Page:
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State Chiefs Want the Administration To Clarify Education Policies, Goals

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Portland,Ore.--State school chiefs, viewed as major beneficiaries of Reagan Administration actions to date, are increasingly troubled by the President's failure to define his position on public schooling.

"We must strive to help clarify what the federal role in education is and what it is not," said California State Superintendent Wilson Riles last week in his inaugural address as president of the Council of Chief State School Officers (ccsso).

Dismantling Premature

Mr. Riles disclosed that he had met privately with President Reagan in August. He said he urged the President to help develop a national consensus about the federal role in education, and he told Mr. Reagan that until that has been clarified it would be premature to dismantle the beleaguered U.S. Department of Education.

"We know what this Administration doesn't like--rules and regulations and a federal department--but we don't know what they do like," said the ccsso's executive director, William S. Pierce, at the group's annual meeting here. "We don't know if they like education," Mr. Pierce said.

The President's success in getting Congress to transfer administrative responsibility for scores of federal aid programs to the states through block grants has made state school chiefs "the most influential group in the new arrangement in education," said Paul D. Salmon, ex
ecutive director of the American Association of School Administrators. In a luncheon address, Mr. Salmon challenged the chiefs to take the initiative to put human development back on the public agenda and to "finally decide who is responsible for what." While uneasiness about the Administration's stance on education pervaded the four-day ccsso meeting, the chiefs also:

Adopted a comprehensive policy statement on youth employment that calls for more direct linkages between schools and jobs, including "customized, company-specific training programs;"

Heard about two "festering social sores" that have or will influence the quality of education: teenage pregnancy and right-wing extremists.

Were warned that federal expenditures on education would be sharply reduced over the next two years unless substantial grass-roots opposition to further budget cuts can be developed.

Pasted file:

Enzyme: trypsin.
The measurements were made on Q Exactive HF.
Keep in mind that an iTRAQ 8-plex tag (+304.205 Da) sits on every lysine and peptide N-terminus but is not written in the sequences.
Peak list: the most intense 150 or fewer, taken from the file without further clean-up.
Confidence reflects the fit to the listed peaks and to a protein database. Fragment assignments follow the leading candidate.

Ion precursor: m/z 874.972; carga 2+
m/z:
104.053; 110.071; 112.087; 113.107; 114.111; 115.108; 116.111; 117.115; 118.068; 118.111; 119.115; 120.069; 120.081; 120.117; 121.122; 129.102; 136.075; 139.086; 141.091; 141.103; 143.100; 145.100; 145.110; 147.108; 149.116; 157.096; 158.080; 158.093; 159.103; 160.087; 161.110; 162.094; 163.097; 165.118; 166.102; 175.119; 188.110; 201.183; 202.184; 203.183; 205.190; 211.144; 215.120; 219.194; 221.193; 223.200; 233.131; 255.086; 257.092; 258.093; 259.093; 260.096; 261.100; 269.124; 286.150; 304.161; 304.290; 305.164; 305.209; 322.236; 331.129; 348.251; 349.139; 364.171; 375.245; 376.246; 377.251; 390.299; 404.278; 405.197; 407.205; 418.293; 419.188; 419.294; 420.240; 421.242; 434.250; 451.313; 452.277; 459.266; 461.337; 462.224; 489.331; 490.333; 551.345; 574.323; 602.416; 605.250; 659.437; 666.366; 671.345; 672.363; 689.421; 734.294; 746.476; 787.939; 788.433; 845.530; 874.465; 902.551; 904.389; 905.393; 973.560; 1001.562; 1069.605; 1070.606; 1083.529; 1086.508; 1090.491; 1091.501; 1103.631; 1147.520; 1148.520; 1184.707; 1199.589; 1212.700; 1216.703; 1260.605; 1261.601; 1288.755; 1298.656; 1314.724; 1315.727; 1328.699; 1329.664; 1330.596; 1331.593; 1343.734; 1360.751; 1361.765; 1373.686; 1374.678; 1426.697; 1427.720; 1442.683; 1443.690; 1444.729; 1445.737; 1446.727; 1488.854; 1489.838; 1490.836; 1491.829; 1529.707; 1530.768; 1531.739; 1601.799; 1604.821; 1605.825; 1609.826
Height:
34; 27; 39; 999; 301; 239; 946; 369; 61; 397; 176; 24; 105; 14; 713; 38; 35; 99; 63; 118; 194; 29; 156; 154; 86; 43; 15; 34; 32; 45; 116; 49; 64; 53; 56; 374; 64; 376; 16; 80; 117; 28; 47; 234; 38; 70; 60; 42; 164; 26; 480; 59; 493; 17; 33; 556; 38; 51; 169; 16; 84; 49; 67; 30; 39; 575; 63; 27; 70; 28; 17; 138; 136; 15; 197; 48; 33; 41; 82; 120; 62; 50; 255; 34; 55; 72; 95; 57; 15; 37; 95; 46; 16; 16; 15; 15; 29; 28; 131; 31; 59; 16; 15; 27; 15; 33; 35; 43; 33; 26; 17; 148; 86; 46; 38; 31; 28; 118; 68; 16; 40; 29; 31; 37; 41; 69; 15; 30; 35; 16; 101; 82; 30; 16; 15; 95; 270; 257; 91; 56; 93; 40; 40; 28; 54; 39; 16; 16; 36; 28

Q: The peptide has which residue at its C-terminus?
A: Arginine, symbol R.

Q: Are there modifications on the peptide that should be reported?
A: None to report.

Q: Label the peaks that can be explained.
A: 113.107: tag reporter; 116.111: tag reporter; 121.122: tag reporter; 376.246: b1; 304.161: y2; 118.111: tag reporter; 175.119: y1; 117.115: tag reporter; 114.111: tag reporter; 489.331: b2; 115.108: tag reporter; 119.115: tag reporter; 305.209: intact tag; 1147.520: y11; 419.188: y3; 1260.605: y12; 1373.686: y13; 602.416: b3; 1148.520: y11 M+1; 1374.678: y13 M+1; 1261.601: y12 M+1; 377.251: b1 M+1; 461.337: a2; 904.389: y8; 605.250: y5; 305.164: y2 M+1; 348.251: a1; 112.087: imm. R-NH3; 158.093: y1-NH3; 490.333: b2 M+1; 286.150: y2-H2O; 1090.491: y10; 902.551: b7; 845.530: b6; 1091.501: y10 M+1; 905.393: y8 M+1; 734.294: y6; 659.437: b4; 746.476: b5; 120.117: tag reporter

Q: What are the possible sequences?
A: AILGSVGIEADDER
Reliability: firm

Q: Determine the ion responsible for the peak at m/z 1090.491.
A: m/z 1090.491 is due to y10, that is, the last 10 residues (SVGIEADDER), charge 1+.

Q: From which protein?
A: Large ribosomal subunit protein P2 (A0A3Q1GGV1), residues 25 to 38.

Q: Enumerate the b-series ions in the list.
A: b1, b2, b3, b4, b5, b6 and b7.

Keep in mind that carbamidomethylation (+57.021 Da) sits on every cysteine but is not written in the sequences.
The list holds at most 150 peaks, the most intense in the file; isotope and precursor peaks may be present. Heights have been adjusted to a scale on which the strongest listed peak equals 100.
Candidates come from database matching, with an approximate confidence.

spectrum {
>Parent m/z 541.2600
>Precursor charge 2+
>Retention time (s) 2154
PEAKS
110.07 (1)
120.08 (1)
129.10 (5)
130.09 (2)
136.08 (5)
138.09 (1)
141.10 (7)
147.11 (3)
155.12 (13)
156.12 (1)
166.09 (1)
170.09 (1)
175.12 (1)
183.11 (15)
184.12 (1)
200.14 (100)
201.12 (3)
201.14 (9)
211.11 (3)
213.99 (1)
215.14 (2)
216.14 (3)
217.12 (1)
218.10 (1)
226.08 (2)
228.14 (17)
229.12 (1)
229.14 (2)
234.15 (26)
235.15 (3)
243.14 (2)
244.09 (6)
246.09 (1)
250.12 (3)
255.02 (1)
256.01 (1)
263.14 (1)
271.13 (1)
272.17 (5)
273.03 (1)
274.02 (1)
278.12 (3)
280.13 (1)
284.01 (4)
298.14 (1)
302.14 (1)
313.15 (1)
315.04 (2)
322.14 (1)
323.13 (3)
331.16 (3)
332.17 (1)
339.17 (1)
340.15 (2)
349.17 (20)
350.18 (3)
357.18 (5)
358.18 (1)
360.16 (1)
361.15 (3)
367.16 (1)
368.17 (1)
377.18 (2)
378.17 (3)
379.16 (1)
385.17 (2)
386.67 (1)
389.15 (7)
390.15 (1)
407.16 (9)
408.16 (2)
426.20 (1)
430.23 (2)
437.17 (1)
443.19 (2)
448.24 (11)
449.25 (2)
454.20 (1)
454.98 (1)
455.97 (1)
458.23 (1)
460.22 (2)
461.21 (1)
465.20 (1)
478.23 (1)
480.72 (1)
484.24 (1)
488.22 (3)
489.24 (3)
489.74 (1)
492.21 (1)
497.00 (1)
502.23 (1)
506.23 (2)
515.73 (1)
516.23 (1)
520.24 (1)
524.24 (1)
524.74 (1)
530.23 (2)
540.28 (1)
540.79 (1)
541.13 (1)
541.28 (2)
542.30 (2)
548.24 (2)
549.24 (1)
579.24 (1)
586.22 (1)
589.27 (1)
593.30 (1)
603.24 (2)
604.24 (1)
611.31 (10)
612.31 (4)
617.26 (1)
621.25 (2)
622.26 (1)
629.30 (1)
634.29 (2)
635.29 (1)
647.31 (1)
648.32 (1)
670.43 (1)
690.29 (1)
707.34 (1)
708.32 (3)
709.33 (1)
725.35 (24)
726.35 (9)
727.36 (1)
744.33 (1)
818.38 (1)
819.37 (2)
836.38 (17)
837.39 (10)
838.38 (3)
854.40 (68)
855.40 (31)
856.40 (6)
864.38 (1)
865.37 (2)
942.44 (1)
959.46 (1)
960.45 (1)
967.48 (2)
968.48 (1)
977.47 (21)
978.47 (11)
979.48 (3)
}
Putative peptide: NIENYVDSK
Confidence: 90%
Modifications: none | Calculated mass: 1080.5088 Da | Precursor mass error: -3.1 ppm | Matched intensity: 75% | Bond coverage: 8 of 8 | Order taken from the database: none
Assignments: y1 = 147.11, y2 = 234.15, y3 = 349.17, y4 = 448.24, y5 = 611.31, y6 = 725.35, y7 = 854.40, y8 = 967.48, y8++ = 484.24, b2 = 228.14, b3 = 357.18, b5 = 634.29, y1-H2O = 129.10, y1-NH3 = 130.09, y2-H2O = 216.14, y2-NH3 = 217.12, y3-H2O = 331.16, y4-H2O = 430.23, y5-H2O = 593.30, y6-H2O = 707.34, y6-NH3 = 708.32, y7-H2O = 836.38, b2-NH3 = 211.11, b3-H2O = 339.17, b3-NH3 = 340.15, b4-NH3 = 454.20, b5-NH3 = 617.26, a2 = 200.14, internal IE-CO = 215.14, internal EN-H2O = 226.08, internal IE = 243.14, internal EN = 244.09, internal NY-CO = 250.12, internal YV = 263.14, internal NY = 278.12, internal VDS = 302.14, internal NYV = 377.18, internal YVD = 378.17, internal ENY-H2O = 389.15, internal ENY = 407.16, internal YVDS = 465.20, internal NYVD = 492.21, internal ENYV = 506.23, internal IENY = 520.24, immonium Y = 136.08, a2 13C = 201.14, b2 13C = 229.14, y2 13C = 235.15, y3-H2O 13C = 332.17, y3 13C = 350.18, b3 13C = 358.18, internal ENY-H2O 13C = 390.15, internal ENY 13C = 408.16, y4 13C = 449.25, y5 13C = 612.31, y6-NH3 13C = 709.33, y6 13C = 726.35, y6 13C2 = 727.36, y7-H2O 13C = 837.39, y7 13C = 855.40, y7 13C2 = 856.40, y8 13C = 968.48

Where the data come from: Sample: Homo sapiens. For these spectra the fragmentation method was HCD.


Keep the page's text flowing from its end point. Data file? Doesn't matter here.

In an effort to head off pending Administration plans to revamp vocational education by shifting the focus away from public schooling, the chiefs endorsed a policy calling for intensified school efforts including "individualized employability development" for youths seeking jobs immediately after graduation. The proposal, prepared by a committee headed by Commissioner of Education Gordon Ambach of New York, also calls for increased tax incentives for employers who hire youths, improved labor-market information, more specific occupational-skill training, and renewed emphasis on job-placement services.

'Social Hurricane'

In a separate issue, the state school chiefs heard from Edith Green, the former U.S. Representative from Oregon, who warned of a "social hurricane" that could sweep through urban centers of America in the 1990's because of the current dramatic increases in teenage pregnancies. Society, she said, is neglecting the consequences of "children having children," of mothers who are themselves children with no parenting skills--they are undisciplined parents producing undisciplined children.

Ms. Green also told the chiefs she believed that schools should teach moral conduct. "Too often we have equated instruction in moral behavior with instruction in religion," she said. "But, surely, to place more classroom emphasis on the golden rule is not a violation of the First Amendment."

A more immediate threat to the quality of schooling was described by Judith Krug, executive director of the Freedom to Read Foundation in Chicago. Education is under siege, she said, because the tools of education are under attack by a new breed of "right-wing extremists."

Many single-issue groups from the 1970's have united under religious banners and are attempting to impose their version of morality on everyone, Ms. Krug charged. Their favorite targets are books, both textbooks and library books, that do not reflect their group's moral views. Disdaining established authorities, they appeal directly to the public through adroit use of the mass media, inciting emotional outbursts that result in books being banned outright or restricted in use, Ms. Krug said.

"They don't compromise," she noted. "They are closing the marketplace of ideas," and "moving us a step closer to authoritarianism."

But threatened cutbacks in government support for education appeared to be of greater concern to the chiefs. The current skirmishing in Washington over the new block-grant program is only a prelude to budget battles ahead, warned Charles Cooke, legislative specialist for the California Department of Education. The chiefs were urged to contact their senators in an effort to head off proposed reductions in block-grant funding.

The ccsso legislation committee, headed by Colorado's commissioner, Calvin M. Frazier, expects President Reagan to propose a budget for fiscal year 1983 calling for education expenditures of about one half the fiscal 1981 level. Deep cuts are anticipated, he said, in both vocational education and education of the handicapped.

"Unless we win the block-grant funding battle, we will have been fiddling while Rome burns," Mr. Cooke said.

New ccsso officers, in addition to Mr. Riles, are Mr. Frazier, president-elect, and Mr. Ambach and Superintendent Ted Sanders of Nevada, members of the board of directors. Mr. Pierce received a new three-year contract as executive director.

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